In Tucson, we Cultural Arts Workers are putting embroideries on the line sent to us from towns across the U.S., where migrant families are hanging on by the teeth as they wait for asylum hearings. I am struck by how much we can learn about their lives from their handwork itself. My eye travels over stitching that ranges from fine and delicado to bold and bright. How the makers continue to come up with such original compositions and color choices while navigating the difficult transition to a new language and culture in the middle of immigration limbo is a testimony to the healing of familial handwork.
We are relieved that our embroiderers and others are in safer conditions now but for most, their challenges are just beginning, like the immigrant mother surviving on babysitter wages in the NYTimes profile “$100 a Week”:
“Behind these scenes of domestic joy (of newly arrived families), are financial straits so dire that they can be hard to comprehend.” NY Times, June 3, 2021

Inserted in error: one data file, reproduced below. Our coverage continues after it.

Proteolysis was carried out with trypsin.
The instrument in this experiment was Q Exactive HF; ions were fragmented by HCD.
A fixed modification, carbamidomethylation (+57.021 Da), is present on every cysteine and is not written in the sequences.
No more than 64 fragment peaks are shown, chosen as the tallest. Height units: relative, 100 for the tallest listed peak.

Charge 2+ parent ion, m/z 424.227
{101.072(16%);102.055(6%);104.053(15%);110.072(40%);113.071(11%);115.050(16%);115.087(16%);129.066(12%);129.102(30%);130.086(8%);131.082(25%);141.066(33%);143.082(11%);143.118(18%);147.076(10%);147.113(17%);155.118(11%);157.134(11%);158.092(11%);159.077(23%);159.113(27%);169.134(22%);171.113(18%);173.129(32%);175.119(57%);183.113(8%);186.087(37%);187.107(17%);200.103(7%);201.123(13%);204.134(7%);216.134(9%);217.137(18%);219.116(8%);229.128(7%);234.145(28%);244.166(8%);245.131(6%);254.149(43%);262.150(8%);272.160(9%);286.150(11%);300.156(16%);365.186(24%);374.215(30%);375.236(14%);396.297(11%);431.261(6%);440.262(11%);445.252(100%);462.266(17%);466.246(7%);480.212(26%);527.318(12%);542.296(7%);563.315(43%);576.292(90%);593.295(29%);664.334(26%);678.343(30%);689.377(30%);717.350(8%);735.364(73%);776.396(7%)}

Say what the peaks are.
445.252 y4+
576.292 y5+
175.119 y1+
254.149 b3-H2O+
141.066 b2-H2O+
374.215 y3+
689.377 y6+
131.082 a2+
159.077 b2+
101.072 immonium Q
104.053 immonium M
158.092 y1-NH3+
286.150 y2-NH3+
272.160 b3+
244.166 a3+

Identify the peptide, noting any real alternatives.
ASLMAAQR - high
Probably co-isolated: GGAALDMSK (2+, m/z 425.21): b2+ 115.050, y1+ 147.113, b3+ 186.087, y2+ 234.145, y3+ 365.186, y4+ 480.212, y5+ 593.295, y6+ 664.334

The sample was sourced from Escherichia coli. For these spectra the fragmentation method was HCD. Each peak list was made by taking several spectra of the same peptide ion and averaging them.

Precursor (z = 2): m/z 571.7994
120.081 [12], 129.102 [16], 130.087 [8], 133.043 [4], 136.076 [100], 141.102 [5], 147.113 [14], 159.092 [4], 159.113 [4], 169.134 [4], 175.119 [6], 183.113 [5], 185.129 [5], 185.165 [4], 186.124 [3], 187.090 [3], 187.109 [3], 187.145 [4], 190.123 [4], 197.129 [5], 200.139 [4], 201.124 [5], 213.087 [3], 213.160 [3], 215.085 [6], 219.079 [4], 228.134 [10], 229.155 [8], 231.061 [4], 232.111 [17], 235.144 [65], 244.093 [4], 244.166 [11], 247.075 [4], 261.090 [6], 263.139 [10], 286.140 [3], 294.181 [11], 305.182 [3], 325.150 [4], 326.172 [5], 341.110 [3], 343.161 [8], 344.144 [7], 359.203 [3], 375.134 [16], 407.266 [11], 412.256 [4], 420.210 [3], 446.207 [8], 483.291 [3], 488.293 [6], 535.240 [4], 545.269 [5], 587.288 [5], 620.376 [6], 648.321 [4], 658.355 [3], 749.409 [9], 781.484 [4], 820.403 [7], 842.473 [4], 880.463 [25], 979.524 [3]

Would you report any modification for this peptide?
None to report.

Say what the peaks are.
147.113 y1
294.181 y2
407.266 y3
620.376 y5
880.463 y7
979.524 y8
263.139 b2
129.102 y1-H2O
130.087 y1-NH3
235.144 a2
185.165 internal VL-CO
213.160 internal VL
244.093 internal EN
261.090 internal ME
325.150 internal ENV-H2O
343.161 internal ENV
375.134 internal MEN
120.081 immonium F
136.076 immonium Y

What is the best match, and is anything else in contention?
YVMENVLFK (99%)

Those who have been able to finally reunify with their family in the U.S. often find that those families are barely scraping by themselves. Not eligible for publicly funded assistance, children can go to bed hungry. To survive, many rely on free school lunches, programs at local churches, and the tireless efforts of immigrant advocacy groups to survive.
Artisans Beyond Borders U.S. Initiative
We Tucson Friends of Artisans Beyond Borders formed the U.S. Embroidering Hope (Bordando Esperanza) group to help meet the needs of our embroiderers lawfully crossing the border after waiting in Mexico for a year and a half to petition for asylum.